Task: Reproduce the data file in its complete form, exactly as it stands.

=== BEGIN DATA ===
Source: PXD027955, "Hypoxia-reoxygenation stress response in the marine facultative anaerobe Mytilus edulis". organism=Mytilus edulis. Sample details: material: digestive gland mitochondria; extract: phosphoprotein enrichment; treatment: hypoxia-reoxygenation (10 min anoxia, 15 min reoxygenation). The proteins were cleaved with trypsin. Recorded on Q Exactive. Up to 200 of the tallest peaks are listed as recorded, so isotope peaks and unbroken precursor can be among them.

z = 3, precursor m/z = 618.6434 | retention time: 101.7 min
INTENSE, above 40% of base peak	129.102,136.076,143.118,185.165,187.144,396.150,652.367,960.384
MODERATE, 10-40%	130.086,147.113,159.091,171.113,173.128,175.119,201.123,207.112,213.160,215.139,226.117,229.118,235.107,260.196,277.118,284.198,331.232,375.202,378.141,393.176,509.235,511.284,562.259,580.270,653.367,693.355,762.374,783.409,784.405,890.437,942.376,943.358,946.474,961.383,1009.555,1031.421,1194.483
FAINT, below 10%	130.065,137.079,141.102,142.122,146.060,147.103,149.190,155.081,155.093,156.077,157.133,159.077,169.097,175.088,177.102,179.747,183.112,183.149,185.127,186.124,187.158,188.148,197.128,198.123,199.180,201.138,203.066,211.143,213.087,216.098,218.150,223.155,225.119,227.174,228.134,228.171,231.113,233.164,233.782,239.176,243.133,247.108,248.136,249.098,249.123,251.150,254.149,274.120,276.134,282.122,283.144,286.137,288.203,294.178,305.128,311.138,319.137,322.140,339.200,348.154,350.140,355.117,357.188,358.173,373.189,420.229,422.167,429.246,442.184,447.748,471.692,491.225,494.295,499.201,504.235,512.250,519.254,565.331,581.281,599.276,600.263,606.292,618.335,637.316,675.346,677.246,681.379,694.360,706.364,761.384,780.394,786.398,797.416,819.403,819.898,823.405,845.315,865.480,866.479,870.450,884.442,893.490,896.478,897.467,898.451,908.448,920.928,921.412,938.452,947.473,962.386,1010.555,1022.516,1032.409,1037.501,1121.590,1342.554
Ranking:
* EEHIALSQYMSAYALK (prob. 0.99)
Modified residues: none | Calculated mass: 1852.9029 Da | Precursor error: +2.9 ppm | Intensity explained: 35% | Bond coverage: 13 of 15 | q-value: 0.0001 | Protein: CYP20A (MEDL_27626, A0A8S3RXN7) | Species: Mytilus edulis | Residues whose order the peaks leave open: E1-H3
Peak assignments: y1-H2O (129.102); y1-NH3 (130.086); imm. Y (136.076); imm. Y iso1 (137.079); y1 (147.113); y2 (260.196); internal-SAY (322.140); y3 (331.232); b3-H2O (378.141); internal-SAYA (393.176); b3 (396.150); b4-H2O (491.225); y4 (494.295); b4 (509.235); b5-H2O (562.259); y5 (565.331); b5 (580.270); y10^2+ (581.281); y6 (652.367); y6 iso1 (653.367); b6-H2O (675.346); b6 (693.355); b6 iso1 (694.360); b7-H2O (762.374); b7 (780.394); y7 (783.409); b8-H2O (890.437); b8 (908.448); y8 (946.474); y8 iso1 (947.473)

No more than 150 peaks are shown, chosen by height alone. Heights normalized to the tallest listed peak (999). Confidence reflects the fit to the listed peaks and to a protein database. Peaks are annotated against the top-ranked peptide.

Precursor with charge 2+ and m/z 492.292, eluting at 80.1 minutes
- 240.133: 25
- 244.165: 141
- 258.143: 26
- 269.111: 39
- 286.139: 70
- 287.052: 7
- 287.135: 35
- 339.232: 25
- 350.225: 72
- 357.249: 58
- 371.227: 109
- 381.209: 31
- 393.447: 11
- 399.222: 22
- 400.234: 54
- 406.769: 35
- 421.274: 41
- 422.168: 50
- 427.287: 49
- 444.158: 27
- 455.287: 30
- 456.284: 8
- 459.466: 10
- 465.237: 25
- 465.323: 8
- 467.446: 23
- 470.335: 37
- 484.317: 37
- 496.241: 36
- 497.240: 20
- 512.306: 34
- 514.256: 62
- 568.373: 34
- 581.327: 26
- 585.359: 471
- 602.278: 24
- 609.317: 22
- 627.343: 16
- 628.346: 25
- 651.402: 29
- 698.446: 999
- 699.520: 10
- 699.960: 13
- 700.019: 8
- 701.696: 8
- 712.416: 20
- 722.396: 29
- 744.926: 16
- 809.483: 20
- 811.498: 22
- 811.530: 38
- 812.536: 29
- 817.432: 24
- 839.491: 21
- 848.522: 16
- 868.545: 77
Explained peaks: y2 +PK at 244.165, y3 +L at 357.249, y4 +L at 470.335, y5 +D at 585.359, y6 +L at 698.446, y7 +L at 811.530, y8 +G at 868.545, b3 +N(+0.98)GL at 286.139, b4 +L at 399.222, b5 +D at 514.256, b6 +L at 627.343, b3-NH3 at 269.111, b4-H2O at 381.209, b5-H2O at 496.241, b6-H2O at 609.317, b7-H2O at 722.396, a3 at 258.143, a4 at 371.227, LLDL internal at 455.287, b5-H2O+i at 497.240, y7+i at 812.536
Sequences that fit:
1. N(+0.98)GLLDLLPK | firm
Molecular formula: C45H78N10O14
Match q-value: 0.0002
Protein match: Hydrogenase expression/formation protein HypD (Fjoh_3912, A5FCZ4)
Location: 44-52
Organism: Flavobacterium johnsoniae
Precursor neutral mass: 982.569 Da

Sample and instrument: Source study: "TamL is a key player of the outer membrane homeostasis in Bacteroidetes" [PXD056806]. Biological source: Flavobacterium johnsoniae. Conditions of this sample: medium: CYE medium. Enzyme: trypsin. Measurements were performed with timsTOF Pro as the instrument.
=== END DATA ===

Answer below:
Source: PXD027955, "Hypoxia-reoxygenation stress response in the marine facultative anaerobe Mytilus edulis". organism=Mytilus edulis. Sample details: material: digestive gland mitochondria; extract: phosphoprotein enrichment; treatment: hypoxia-reoxygenation (10 min anoxia, 15 min reoxygenation). The proteins were cleaved with trypsin. Recorded on Q Exactive. Up to 200 of the tallest peaks are listed as recorded, so isotope peaks and unbroken precursor can be among them.

z = 3, precursor m/z = 618.6434 | retention time: 101.7 min
INTENSE, above 40% of base peak	129.102,136.076,143.118,185.165,187.144,396.150,652.367,960.384
MODERATE, 10-40%	130.086,147.113,159.091,171.113,173.128,175.119,201.123,207.112,213.160,215.139,226.117,229.118,235.107,260.196,277.118,284.198,331.232,375.202,378.141,393.176,509.235,511.284,562.259,580.270,653.367,693.355,762.374,783.409,784.405,890.437,942.376,943.358,946.474,961.383,1009.555,1031.421,1194.483
FAINT, below 10%	130.065,137.079,141.102,142.122,146.060,147.103,149.190,155.081,155.093,156.077,157.133,159.077,169.097,175.088,177.102,179.747,183.112,183.149,185.127,186.124,187.158,188.148,197.128,198.123,199.180,201.138,203.066,211.143,213.087,216.098,218.150,223.155,225.119,227.174,228.134,228.171,231.113,233.164,233.782,239.176,243.133,247.108,248.136,249.098,249.123,251.150,254.149,274.120,276.134,282.122,283.144,286.137,288.203,294.178,305.128,311.138,319.137,322.140,339.200,348.154,350.140,355.117,357.188,358.173,373.189,420.229,422.167,429.246,442.184,447.748,471.692,491.225,494.295,499.201,504.235,512.250,519.254,565.331,581.281,599.276,600.263,606.292,618.335,637.316,675.346,677.246,681.379,694.360,706.364,761.384,780.394,786.398,797.416,819.403,819.898,823.405,845.315,865.480,866.479,870.450,884.442,893.490,896.478,897.467,898.451,908.448,920.928,921.412,938.452,947.473,962.386,1010.555,1022.516,1032.409,1037.501,1121.590,1342.554
Ranking:
* EEHIALSQYMSAYALK (prob. 0.99)
Modified residues: none | Calculated mass: 1852.9029 Da | Precursor error: +2.9 ppm | Intensity explained: 35% | Bond coverage: 13 of 15 | q-value: 0.0001 | Protein: CYP20A (MEDL_27626, A0A8S3RXN7) | Species: Mytilus edulis | Residues whose order the peaks leave open: E1-H3
Peak assignments: y1-H2O (129.102); y1-NH3 (130.086); imm. Y (136.076); imm. Y iso1 (137.079); y1 (147.113); y2 (260.196); internal-SAY (322.140); y3 (331.232); b3-H2O (378.141); internal-SAYA (393.176); b3 (396.150); b4-H2O (491.225); y4 (494.295); b4 (509.235); b5-H2O (562.259); y5 (565.331); b5 (580.270); y10^2+ (581.281); y6 (652.367); y6 iso1 (653.367); b6-H2O (675.346); b6 (693.355); b6 iso1 (694.360); b7-H2O (762.374); b7 (780.394); y7 (783.409); b8-H2O (890.437); b8 (908.448); y8 (946.474); y8 iso1 (947.473)

No more than 150 peaks are shown, chosen by height alone. Heights normalized to the tallest listed peak (999). Confidence reflects the fit to the listed peaks and to a protein database. Peaks are annotated against the top-ranked peptide.

Precursor with charge 2+ and m/z 492.292, eluting at 80.1 minutes
- 240.133: 25
- 244.165: 141
- 258.143: 26
- 269.111: 39
- 286.139: 70
- 287.052: 7
- 287.135: 35
- 339.232: 25
- 350.225: 72
- 357.249: 58
- 371.227: 109
- 381.209: 31
- 393.447: 11
- 399.222: 22
- 400.234: 54
- 406.769: 35
- 421.274: 41
- 422.168: 50
- 427.287: 49
- 444.158: 27
- 455.287: 30
- 456.284: 8
- 459.466: 10
- 465.237: 25
- 465.323: 8
- 467.446: 23
- 470.335: 37
- 484.317: 37
- 496.241: 36
- 497.240: 20
- 512.306: 34
- 514.256: 62
- 568.373: 34
- 581.327: 26
- 585.359: 471
- 602.278: 24
- 609.317: 22
- 627.343: 16
- 628.346: 25
- 651.402: 29
- 698.446: 999
- 699.520: 10
- 699.960: 13
- 700.019: 8
- 701.696: 8
- 712.416: 20
- 722.396: 29
- 744.926: 16
- 809.483: 20
- 811.498: 22
- 811.530: 38
- 812.536: 29
- 817.432: 24
- 839.491: 21
- 848.522: 16
- 868.545: 77
Explained peaks: y2 +PK at 244.165, y3 +L at 357.249, y4 +L at 470.335, y5 +D at 585.359, y6 +L at 698.446, y7 +L at 811.530, y8 +G at 868.545, b3 +N(+0.98)GL at 286.139, b4 +L at 399.222, b5 +D at 514.256, b6 +L at 627.343, b3-NH3 at 269.111, b4-H2O at 381.209, b5-H2O at 496.241, b6-H2O at 609.317, b7-H2O at 722.396, a3 at 258.143, a4 at 371.227, LLDL internal at 455.287, b5-H2O+i at 497.240, y7+i at 812.536
Sequences that fit:
1. N(+0.98)GLLDLLPK | firm
Molecular formula: C45H78N10O14
Match q-value: 0.0002
Protein match: Hydrogenase expression/formation protein HypD (Fjoh_3912, A5FCZ4)
Location: 44-52
Organism: Flavobacterium johnsoniae
Precursor neutral mass: 982.569 Da

Sample and instrument: Source study: "TamL is a key player of the outer membrane homeostasis in Bacteroidetes" [PXD056806]. Biological source: Flavobacterium johnsoniae. Conditions of this sample: medium: CYE medium. Enzyme: trypsin. Measurements were performed with timsTOF Pro as the instrument.